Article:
Tri-Citians may be able to ride on a 100-year-old carousel horse as soon as next summer if a group of business and community leaders transform a decade-old dream into reality.
Eric Van Winkle, chairman of the 16-member Three Rivers Carousel Foundation, told the Kennewick City Council on Tuesday that the nonprofit could have the Carousel of Dreams up and running in 13 months without using any more taxpayer dollars.
The cost for a new building reminiscent of a circus tent to house the carousel and to construct a mechanical platform so the 44 horses can bob up and down once again would be about $1.9 million, Van Winkle told the council.
That includes $1.6 million for the building, located between the Southridge Sports and Events Complex and the baseball fields. A gazebo would have to be moved so there is room for the 12,000-square-foot building, Van Winkle said.
An estimated $250,000 would get the 1910 Charles Carmel carousel back to mechanical running condition, he said.
"It's 100-year-old world-class art that you can touch and feel," Van Winkle said.
The council was considering selling off the carousel horses to recoup some of the $830,000 the city invested in the project. The horses, bought in 2003, were restored and have been sitting in city storage.
But the city gave the nonprofit and its new board members another chance to finish the project in January.
Kennewick Mayor Steve Young said the foundation has given the council exactly what was needed.
"I am impressed with how far you have come," he said.
The foundation plans to operate the carousel for public rides, as well as renting out the building for events, such as weddings and corporate gatherings, Van Winkle said. Two banquet rooms and a gift shop are part of the design.
Van Winkle expects the carousel to operate at a loss for the first two years, but said the foundation plans to for the carousel to become self-sustaining.
Councilman Don Britain said he still is convinced the carousel won't generate enough money to sustain itself and will become the city's responsibility.
He said he wanted time to review the group's proposed three-year operating budget.
The foundation's projections show an operating loss of $88,350 in the first year, $60,500 the second year and $32,750 the third year.
The budget starts at about $216,000 for the first year, including one full-time manager and several part-time employees. The initial plan is to keep the carousel open 200 days a year for about eight hours a day.
The foundation estimates ridership will start at 50,000 the first year and increase to 75,000 the third year. Cost would be $2 per ride.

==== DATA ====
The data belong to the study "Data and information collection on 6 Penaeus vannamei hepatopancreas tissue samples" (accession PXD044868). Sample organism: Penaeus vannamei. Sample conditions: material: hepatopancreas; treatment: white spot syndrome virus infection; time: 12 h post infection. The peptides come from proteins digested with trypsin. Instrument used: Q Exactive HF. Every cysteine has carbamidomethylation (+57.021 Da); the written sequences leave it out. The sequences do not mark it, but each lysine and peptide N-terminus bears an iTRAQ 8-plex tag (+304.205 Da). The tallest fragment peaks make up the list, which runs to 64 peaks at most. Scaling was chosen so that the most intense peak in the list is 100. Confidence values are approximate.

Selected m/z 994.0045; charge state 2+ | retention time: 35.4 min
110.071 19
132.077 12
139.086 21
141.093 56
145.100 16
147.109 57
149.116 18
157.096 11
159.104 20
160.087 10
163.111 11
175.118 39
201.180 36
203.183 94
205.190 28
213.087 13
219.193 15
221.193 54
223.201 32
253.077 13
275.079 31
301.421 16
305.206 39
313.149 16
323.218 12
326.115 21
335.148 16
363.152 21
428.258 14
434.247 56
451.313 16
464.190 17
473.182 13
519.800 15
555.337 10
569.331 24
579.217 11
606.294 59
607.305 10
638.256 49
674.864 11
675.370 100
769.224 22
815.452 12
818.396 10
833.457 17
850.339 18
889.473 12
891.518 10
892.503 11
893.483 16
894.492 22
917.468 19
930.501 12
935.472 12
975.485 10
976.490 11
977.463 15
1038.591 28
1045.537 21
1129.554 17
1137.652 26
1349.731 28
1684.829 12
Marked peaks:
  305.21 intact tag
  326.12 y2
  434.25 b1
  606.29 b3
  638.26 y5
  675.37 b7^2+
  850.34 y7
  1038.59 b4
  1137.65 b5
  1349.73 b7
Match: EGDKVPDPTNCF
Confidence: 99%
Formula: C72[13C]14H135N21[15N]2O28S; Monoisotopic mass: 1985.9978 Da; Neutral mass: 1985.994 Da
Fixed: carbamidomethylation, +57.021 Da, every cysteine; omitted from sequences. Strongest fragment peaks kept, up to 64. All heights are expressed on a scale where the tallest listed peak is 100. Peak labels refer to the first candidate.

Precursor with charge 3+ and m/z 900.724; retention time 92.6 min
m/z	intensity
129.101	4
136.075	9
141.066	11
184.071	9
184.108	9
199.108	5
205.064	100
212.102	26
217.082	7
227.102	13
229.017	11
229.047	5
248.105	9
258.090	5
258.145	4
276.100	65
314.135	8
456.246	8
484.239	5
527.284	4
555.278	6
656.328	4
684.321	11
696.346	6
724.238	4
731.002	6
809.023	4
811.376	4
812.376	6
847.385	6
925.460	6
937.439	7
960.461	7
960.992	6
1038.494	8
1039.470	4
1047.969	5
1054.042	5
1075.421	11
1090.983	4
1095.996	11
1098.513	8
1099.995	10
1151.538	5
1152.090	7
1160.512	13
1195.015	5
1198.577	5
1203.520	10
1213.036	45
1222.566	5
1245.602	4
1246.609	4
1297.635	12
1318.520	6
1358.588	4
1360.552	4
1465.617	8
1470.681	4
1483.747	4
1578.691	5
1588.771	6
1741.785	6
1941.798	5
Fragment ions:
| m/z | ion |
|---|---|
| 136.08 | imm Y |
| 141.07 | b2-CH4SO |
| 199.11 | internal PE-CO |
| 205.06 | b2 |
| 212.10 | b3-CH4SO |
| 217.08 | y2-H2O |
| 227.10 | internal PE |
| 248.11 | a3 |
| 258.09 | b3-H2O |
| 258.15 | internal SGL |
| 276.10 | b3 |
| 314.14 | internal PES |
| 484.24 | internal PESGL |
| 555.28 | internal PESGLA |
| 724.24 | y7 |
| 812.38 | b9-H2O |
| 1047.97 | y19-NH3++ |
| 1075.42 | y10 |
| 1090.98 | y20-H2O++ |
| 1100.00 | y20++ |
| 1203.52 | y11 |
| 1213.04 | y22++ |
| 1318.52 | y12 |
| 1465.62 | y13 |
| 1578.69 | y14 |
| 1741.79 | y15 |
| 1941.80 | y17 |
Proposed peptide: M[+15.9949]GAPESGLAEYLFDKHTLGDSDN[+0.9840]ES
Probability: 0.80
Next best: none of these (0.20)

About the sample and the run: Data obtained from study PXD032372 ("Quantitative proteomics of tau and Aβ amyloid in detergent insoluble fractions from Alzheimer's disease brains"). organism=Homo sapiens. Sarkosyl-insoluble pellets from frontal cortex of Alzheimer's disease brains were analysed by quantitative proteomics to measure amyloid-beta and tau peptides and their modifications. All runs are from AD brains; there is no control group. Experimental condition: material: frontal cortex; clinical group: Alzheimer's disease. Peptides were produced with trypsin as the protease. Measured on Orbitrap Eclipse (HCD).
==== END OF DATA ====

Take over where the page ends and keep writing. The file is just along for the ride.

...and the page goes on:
The city would continue to own the land and carousel, and would own the building the foundation will pay for, Van Winkle said. The foundation would lease the property and building from the city and hire an executive director to handle operations.
Councilman Bob Parks said he would support moving forward on the project.
But he said he wants to make sure the city will not end up supporting the carousel financially any more than it has.
The city already has made a large investment in it, he said. Parks previously said he wanted the city to get back the $830,000 already spent on the carousel.
Parks said he thinks the right group of people are behind the project. He hopes they will be successful in finishing the carousel in the 13 months the group has proposed.
"If it is going to go, it needs to go," he said.
Van Winkle said they expect to receive about a third of the money from in-kind donations. Already, $300,000 has been donated without active fundraising, he said. And they still have $40,000 in the bank.
Dwight Marquart, the foundation's vice chairman, told the Herald he and many of the new board members want to see a merry-go-round that will add to the region's quality of life.
"All kinds of people have said they want to be a part of this. There's a lot of passion out there," said Marquart, who became involved in the carousel project about a year ago.
The foundation has moved the mechanical platform to a Port of Kennewick-owned building on Columbia Drive so the parts could be inventoried and assembled. That building was leased at no cost, except for the $500 insurance.
More of the pieces are useable than the foundation's board expected, including some of the costly parts like the large gears, Van Winkle said.
He said they are making molds of the parts so pieces can be more easily repaired later.
The council will consider giving approval for the carousel project at its June 5 meeting.
-- Reporter John Trumbo contributed to this report. Kristi Pihl: 582-1512; firstname.lastname@example.org